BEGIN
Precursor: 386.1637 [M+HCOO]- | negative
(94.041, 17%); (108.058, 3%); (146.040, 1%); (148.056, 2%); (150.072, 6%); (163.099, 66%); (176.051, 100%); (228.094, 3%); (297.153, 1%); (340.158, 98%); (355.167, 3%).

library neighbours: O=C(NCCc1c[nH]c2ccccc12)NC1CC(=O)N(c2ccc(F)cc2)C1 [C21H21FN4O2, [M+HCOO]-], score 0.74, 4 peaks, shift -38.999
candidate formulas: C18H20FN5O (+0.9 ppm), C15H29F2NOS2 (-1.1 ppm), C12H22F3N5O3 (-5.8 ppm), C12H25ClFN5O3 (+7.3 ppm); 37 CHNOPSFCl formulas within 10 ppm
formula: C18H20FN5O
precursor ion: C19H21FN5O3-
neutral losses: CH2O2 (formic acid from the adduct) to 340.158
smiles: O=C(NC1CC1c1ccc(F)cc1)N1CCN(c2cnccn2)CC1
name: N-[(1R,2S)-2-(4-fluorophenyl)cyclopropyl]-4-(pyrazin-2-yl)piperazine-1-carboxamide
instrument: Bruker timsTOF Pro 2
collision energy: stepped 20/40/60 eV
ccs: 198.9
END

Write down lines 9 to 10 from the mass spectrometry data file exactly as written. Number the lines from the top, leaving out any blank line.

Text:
name: N-[(1R,2S)-2-(4-fluorophenyl)cyclopropyl]-4-(pyrazin-2-yl)piperazine-1-carboxamide
instrument: Bruker timsTOF Pro 2